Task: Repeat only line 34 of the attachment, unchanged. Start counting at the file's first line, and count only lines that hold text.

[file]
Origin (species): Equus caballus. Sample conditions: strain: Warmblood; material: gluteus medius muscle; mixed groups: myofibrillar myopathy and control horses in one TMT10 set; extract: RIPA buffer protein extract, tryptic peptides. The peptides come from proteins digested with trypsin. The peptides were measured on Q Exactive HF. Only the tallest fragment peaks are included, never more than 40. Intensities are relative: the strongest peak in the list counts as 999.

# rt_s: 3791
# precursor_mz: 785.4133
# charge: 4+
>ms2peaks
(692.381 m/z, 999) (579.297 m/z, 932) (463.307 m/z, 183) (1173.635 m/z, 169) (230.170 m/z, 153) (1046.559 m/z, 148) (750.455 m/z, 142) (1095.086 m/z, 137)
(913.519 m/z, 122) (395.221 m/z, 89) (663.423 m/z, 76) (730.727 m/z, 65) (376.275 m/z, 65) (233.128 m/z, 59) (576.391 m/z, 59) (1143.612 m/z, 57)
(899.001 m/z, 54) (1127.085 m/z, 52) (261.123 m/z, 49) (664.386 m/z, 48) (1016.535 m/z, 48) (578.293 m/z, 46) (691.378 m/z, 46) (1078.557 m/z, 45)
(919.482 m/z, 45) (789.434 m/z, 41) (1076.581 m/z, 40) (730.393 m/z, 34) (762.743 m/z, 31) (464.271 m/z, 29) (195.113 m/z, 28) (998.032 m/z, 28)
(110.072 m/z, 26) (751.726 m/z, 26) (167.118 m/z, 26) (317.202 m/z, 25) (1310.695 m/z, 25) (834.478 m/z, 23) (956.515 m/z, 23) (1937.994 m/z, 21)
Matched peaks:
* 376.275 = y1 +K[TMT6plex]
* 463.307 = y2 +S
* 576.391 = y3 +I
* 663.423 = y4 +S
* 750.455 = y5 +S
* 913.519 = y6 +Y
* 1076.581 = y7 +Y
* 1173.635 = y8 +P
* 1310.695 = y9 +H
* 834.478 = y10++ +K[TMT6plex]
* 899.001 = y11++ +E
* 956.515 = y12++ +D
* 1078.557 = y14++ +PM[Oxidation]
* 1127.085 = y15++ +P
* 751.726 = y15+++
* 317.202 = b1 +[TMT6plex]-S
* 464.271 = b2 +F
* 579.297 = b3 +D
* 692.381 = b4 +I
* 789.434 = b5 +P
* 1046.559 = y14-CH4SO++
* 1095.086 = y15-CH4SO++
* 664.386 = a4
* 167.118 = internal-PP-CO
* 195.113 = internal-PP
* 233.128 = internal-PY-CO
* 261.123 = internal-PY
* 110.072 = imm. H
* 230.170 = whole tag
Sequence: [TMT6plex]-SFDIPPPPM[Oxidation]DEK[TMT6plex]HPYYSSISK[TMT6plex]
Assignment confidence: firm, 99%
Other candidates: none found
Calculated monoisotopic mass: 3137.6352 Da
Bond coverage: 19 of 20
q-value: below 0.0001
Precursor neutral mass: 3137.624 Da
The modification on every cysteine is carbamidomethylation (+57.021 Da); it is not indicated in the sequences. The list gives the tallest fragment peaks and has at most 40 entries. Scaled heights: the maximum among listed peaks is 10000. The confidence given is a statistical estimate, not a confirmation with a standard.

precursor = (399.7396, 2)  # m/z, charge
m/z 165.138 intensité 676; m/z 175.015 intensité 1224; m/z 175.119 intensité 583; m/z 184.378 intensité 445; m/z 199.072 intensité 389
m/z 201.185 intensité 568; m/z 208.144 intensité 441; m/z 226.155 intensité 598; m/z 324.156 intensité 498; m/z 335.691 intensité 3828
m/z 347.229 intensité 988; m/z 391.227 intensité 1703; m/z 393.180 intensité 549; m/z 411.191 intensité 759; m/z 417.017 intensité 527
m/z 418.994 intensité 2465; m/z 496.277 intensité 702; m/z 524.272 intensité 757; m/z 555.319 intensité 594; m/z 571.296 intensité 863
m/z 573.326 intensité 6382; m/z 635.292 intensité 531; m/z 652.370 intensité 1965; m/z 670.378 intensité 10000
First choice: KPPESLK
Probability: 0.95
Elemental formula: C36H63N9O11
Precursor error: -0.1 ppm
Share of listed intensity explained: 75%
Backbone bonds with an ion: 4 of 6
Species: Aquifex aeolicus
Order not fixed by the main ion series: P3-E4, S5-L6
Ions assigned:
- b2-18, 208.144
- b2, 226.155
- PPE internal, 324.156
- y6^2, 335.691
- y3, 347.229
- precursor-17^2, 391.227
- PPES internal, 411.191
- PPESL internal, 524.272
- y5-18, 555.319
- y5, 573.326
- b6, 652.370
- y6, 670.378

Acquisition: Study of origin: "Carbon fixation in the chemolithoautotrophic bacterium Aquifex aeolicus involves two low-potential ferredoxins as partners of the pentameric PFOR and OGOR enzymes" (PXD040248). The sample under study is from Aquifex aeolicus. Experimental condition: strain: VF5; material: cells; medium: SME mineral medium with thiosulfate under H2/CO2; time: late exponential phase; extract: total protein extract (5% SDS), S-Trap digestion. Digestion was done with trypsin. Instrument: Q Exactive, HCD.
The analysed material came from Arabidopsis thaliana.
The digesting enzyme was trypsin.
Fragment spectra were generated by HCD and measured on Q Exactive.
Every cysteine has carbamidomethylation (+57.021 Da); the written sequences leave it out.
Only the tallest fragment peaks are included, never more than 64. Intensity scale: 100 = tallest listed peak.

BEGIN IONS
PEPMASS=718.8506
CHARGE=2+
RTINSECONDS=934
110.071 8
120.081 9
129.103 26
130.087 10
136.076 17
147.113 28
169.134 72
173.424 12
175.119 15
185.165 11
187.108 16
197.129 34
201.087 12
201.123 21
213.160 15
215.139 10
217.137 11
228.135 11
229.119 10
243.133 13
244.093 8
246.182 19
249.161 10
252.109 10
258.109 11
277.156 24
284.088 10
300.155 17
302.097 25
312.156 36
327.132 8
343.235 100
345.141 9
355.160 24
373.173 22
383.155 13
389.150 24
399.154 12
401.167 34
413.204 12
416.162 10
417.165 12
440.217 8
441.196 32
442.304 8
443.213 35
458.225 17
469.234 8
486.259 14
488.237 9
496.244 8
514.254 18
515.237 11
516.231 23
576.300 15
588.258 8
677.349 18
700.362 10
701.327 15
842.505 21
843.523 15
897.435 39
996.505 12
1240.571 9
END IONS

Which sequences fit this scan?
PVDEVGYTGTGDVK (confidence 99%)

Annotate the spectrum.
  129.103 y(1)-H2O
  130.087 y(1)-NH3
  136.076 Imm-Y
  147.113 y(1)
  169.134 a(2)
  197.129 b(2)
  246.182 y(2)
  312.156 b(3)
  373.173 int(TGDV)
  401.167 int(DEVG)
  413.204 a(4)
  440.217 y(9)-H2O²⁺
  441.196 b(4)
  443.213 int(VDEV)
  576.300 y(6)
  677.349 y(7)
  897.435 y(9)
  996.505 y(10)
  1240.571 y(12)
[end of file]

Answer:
* 664.386 = a4